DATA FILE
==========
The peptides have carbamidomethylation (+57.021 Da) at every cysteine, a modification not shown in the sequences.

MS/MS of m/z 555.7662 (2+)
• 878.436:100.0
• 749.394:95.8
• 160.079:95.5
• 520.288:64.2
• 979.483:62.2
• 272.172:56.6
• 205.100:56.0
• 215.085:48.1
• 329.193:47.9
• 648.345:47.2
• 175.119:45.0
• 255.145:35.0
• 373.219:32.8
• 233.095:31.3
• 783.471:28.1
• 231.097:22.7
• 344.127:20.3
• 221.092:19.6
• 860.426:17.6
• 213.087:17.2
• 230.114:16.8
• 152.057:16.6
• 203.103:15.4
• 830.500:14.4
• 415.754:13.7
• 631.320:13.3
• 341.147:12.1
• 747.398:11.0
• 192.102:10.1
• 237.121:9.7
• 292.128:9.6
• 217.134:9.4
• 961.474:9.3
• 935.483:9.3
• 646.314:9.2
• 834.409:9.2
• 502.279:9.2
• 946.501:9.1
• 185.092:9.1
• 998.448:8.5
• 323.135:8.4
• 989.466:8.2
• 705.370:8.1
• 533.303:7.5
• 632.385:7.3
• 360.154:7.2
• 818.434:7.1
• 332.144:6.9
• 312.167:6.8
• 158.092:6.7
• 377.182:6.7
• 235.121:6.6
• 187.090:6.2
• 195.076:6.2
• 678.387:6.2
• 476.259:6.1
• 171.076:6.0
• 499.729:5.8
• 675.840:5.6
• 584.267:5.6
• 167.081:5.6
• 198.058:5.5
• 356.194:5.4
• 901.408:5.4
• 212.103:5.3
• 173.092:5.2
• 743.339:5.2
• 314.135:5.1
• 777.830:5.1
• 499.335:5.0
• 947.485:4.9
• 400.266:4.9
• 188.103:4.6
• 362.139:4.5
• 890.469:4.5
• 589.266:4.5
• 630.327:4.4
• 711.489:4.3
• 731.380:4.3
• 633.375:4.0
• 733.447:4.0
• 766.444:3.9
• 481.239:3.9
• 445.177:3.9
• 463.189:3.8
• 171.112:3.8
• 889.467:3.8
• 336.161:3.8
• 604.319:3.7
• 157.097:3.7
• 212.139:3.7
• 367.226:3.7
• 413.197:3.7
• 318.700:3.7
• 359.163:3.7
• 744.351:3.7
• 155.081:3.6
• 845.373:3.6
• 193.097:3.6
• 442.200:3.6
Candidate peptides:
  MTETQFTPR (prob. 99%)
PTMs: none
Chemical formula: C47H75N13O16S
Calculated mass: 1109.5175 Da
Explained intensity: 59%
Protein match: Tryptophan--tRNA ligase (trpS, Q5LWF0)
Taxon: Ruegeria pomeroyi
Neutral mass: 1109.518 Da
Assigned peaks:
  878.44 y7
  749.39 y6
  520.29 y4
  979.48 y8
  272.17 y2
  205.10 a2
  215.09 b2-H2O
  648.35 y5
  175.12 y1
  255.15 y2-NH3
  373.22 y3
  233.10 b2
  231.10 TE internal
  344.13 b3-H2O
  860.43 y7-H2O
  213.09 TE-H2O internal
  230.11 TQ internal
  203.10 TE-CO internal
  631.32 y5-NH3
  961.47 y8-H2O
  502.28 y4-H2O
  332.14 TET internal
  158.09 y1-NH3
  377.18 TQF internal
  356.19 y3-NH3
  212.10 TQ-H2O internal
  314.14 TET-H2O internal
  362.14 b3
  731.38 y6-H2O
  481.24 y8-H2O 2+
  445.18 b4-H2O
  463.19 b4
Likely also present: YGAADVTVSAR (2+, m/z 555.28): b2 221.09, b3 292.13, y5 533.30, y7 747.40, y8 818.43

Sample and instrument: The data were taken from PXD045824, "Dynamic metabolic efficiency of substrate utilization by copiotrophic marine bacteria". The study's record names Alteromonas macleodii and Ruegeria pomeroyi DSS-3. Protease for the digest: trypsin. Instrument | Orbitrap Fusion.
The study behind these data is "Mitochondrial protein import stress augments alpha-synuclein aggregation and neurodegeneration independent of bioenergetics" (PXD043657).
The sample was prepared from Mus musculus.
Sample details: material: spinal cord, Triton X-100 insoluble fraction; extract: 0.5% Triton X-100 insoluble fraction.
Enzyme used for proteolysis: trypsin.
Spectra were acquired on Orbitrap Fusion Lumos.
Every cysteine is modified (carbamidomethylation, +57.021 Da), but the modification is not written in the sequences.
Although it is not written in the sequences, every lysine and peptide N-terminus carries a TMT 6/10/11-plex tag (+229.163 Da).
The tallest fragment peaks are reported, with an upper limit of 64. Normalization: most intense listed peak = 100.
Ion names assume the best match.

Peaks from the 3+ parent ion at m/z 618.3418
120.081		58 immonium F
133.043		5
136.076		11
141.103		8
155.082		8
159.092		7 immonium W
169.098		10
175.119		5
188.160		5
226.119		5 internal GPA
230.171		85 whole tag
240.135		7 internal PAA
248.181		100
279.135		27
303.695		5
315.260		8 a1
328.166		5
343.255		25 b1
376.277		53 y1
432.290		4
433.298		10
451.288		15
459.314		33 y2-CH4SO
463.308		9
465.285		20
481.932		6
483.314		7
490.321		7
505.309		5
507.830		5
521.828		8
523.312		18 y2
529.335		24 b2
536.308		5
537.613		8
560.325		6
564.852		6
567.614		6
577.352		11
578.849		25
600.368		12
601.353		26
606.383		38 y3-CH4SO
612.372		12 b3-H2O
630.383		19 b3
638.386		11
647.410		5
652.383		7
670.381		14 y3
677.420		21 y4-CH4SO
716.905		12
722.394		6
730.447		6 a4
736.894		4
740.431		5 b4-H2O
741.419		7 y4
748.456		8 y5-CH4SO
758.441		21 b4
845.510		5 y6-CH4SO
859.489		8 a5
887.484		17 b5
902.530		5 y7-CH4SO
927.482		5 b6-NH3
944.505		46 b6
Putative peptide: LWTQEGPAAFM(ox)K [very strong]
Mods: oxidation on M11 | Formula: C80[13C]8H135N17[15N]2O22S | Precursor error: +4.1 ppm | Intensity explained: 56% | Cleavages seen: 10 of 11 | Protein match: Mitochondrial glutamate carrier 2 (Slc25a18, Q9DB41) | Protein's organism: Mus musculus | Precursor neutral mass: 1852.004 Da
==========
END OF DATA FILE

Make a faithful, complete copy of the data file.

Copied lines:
The peptides have carbamidomethylation (+57.021 Da) at every cysteine, a modification not shown in the sequences.

MS/MS of m/z 555.7662 (2+)
• 878.436:100.0
• 749.394:95.8
• 160.079:95.5
• 520.288:64.2
• 979.483:62.2
• 272.172:56.6
• 205.100:56.0
• 215.085:48.1
• 329.193:47.9
• 648.345:47.2
• 175.119:45.0
• 255.145:35.0
• 373.219:32.8
• 233.095:31.3
• 783.471:28.1
• 231.097:22.7
• 344.127:20.3
• 221.092:19.6
• 860.426:17.6
• 213.087:17.2
• 230.114:16.8
• 152.057:16.6
• 203.103:15.4
• 830.500:14.4
• 415.754:13.7
• 631.320:13.3
• 341.147:12.1
• 747.398:11.0
• 192.102:10.1
• 237.121:9.7
• 292.128:9.6
• 217.134:9.4
• 961.474:9.3
• 935.483:9.3
• 646.314:9.2
• 834.409:9.2
• 502.279:9.2
• 946.501:9.1
• 185.092:9.1
• 998.448:8.5
• 323.135:8.4
• 989.466:8.2
• 705.370:8.1
• 533.303:7.5
• 632.385:7.3
• 360.154:7.2
• 818.434:7.1
• 332.144:6.9
• 312.167:6.8
• 158.092:6.7
• 377.182:6.7
• 235.121:6.6
• 187.090:6.2
• 195.076:6.2
• 678.387:6.2
• 476.259:6.1
• 171.076:6.0
• 499.729:5.8
• 675.840:5.6
• 584.267:5.6
• 167.081:5.6
• 198.058:5.5
• 356.194:5.4
• 901.408:5.4
• 212.103:5.3
• 173.092:5.2
• 743.339:5.2
• 314.135:5.1
• 777.830:5.1
• 499.335:5.0
• 947.485:4.9
• 400.266:4.9
• 188.103:4.6
• 362.139:4.5
• 890.469:4.5
• 589.266:4.5
• 630.327:4.4
• 711.489:4.3
• 731.380:4.3
• 633.375:4.0
• 733.447:4.0
• 766.444:3.9
• 481.239:3.9
• 445.177:3.9
• 463.189:3.8
• 171.112:3.8
• 889.467:3.8
• 336.161:3.8
• 604.319:3.7
• 157.097:3.7
• 212.139:3.7
• 367.226:3.7
• 413.197:3.7
• 318.700:3.7
• 359.163:3.7
• 744.351:3.7
• 155.081:3.6
• 845.373:3.6
• 193.097:3.6
• 442.200:3.6
Candidate peptides:
  MTETQFTPR (prob. 99%)
PTMs: none
Chemical formula: C47H75N13O16S
Calculated mass: 1109.5175 Da
Explained intensity: 59%
Protein match: Tryptophan--tRNA ligase (trpS, Q5LWF0)
Taxon: Ruegeria pomeroyi
Neutral mass: 1109.518 Da
Assigned peaks:
  878.44 y7
  749.39 y6
  520.29 y4
  979.48 y8
  272.17 y2
  205.10 a2
  215.09 b2-H2O
  648.35 y5
  175.12 y1
  255.15 y2-NH3
  373.22 y3
  233.10 b2
  231.10 TE internal
  344.13 b3-H2O
  860.43 y7-H2O
  213.09 TE-H2O internal
  230.11 TQ internal
  203.10 TE-CO internal
  631.32 y5-NH3
  961.47 y8-H2O
  502.28 y4-H2O
  332.14 TET internal
  158.09 y1-NH3
  377.18 TQF internal
  356.19 y3-NH3
  212.10 TQ-H2O internal
  314.14 TET-H2O internal
  362.14 b3
  731.38 y6-H2O
  481.24 y8-H2O 2+
  445.18 b4-H2O
  463.19 b4
Likely also present: YGAADVTVSAR (2+, m/z 555.28): b2 221.09, b3 292.13, y5 533.30, y7 747.40, y8 818.43

Sample and instrument: The data were taken from PXD045824, "Dynamic metabolic efficiency of substrate utilization by copiotrophic marine bacteria". The study's record names Alteromonas macleodii and Ruegeria pomeroyi DSS-3. Protease for the digest: trypsin. Instrument | Orbitrap Fusion.
The study behind these data is "Mitochondrial protein import stress augments alpha-synuclein aggregation and neurodegeneration independent of bioenergetics" (PXD043657).
The sample was prepared from Mus musculus.
Sample details: material: spinal cord, Triton X-100 insoluble fraction; extract: 0.5% Triton X-100 insoluble fraction.
Enzyme used for proteolysis: trypsin.
Spectra were acquired on Orbitrap Fusion Lumos.
Every cysteine is modified (carbamidomethylation, +57.021 Da), but the modification is not written in the sequences.
Although it is not written in the sequences, every lysine and peptide N-terminus carries a TMT 6/10/11-plex tag (+229.163 Da).
The tallest fragment peaks are reported, with an upper limit of 64. Normalization: most intense listed peak = 100.
Ion names assume the best match.

Peaks from the 3+ parent ion at m/z 618.3418
120.081		58 immonium F
133.043		5
136.076		11
141.103		8
155.082		8
159.092		7 immonium W
169.098		10
175.119		5
188.160		5
226.119		5 internal GPA
230.171		85 whole tag
240.135		7 internal PAA
248.181		100
279.135		27
303.695		5
315.260		8 a1
328.166		5
343.255		25 b1
376.277		53 y1
432.290		4
433.298		10
451.288		15
459.314		33 y2-CH4SO
463.308		9
465.285		20
481.932		6
483.314		7
490.321		7
505.309		5
507.830		5
521.828		8
523.312		18 y2
529.335		24 b2
536.308		5
537.613		8
560.325		6
564.852		6
567.614		6
577.352		11
578.849		25
600.368		12
601.353		26
606.383		38 y3-CH4SO
612.372		12 b3-H2O
630.383		19 b3
638.386		11
647.410		5
652.383		7
670.381		14 y3
677.420		21 y4-CH4SO
716.905		12
722.394		6
730.447		6 a4
736.894		4
740.431		5 b4-H2O
741.419		7 y4
748.456		8 y5-CH4SO
758.441		21 b4
845.510		5 y6-CH4SO
859.489		8 a5
887.484		17 b5
902.530		5 y7-CH4SO
927.482		5 b6-NH3
944.505		46 b6
Putative peptide: LWTQEGPAAFM(ox)K [very strong]
Mods: oxidation on M11 | Formula: C80[13C]8H135N17[15N]2O22S | Precursor error: +4.1 ppm | Intensity explained: 56% | Cleavages seen: 10 of 11 | Protein match: Mitochondrial glutamate carrier 2 (Slc25a18, Q9DB41) | Protein's organism: Mus musculus | Precursor neutral mass: 1852.004 Da